VARGHESE SUMMERSETT FAMILY LAW GROUP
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DIVORCE LAWYER FORT WORTH
300 Throckmorton Street, Suite 1650 B
Fort Worth, TX 76102
Fort Worth Family Law Attorney
Divorce, custody battles, and property division can be some of the toughest times a person goes through.
We fight to protect your rights during and after a divorce. Some divorces are simple and straightforward, but others require complex litigation to protect your assets and your parental rights. You’ve worked long and hard, been successful, and acquired assets that are important to you and that you’d like to keep.
On the parenting side, you are fighting for fair access to your children and potentially reasonable child support.
You need a tenacious attorney to win these battles. That’s who we are. We have experience fighting and winning complex cases and protecting major assets during and after divorce. Time and time again we have won the battles and obtained the results our clients were hoping for – right here in Fort Worth and throughout Tarrant County. There’s not a judge at the Tarrant County Family Courthouse we have not been in front of or had success with.
We’d like to help you get a good start to the rest of your life. The first step on that journey begins with a consultation with us.
Tips from a Fort Worth Family Lawyer to Help You Through Your Divorce
Tip 1: File first, if possible.
The person who starts a divorce by filing the petition with the court and having divorce papers served on their spouse is called the petitioner. Many people are reluctant to be the one who starts the divorce, but there are advantages to being the petitioner like in many other life situations. It’s good to be on the offensive rather than on the defensive. It’s better to be proactive rather than reactive. When you file first, your petition for divorce and motion for temporary orders will frame the issues for the divorce. You will be the first to state your position on each issue. The court reads your documents first. Your lawyer speaks first. Filing first won’t guarantee a win, but it may give you an advantage.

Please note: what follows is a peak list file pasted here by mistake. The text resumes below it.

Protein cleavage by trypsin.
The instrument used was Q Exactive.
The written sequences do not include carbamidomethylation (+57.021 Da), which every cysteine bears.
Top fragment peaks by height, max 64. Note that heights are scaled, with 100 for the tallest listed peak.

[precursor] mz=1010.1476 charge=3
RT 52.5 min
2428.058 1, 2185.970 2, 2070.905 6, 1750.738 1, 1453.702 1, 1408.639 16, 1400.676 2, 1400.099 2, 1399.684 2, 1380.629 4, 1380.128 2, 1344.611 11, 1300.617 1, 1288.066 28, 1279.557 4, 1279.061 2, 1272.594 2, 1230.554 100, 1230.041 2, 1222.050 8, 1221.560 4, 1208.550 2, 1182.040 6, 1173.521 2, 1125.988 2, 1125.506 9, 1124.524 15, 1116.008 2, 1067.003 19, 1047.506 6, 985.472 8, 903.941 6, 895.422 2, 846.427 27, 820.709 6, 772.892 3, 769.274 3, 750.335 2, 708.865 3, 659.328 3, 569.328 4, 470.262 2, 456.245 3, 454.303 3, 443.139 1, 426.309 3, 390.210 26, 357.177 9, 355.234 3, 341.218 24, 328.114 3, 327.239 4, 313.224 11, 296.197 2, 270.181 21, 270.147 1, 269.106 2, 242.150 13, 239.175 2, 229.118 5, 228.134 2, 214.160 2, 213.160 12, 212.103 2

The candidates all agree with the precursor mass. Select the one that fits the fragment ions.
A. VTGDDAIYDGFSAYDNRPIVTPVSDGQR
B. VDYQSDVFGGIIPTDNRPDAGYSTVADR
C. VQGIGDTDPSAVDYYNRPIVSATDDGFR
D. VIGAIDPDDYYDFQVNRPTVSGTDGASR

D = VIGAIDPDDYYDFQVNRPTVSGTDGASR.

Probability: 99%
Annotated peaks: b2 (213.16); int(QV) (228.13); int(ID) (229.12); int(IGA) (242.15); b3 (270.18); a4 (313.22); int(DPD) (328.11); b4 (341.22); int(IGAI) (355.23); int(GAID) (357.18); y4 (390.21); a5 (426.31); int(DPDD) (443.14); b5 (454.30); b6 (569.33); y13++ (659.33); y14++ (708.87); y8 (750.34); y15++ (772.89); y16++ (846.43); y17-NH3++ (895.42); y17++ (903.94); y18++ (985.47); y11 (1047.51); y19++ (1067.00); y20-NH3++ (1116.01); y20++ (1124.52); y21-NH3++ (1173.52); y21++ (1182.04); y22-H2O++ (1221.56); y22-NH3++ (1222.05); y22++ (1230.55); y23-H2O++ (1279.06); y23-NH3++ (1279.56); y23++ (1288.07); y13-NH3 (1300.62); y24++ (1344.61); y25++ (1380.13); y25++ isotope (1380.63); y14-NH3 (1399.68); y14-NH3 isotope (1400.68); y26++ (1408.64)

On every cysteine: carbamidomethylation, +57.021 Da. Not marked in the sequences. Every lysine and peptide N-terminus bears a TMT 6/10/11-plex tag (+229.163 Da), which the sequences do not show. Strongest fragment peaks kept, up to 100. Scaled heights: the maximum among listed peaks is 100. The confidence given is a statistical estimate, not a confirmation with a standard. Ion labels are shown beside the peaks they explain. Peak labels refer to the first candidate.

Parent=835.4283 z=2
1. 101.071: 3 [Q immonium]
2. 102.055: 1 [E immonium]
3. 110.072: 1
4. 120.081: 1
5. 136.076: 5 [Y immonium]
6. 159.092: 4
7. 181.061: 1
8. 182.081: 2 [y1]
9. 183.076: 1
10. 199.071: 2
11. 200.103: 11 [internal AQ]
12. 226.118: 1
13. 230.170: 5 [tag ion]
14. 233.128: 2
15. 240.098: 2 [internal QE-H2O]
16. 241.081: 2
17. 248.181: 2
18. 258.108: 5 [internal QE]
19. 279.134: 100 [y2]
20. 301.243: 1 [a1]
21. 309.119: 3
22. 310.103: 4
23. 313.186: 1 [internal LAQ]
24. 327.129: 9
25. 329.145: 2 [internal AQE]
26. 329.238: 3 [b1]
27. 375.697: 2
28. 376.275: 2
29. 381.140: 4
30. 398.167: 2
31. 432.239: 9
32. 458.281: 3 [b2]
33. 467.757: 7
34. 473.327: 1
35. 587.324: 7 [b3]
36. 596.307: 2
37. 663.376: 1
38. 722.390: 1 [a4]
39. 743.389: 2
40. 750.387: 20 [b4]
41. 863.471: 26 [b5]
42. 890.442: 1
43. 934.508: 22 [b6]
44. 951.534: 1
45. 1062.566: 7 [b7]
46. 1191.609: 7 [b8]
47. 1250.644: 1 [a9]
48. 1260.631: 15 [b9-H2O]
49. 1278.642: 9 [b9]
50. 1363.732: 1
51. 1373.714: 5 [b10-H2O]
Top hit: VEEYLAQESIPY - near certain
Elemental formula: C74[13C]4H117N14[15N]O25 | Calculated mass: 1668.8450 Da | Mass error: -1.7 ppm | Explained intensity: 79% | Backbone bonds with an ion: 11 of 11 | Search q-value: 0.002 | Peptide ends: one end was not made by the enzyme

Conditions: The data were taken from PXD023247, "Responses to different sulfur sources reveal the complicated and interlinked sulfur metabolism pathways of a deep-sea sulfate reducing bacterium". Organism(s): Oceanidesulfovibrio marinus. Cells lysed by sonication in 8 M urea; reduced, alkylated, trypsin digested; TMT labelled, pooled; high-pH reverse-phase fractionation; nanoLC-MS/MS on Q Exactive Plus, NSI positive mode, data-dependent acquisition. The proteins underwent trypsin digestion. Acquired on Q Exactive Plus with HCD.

Tip 2: “Keep your saddle oiled and your gun greased.”
Winning in family court is all about preparing, rather than reacting. Whether you are thinking about a divorce, or have been served with divorce papers, prepare instead of reacting. Work through the issues with your lawyer so they have the ammunition they need when the time comes. Where will you live? Who will get custody of the kids? What is reasonable visitation? What support is fair? How will assets be divided?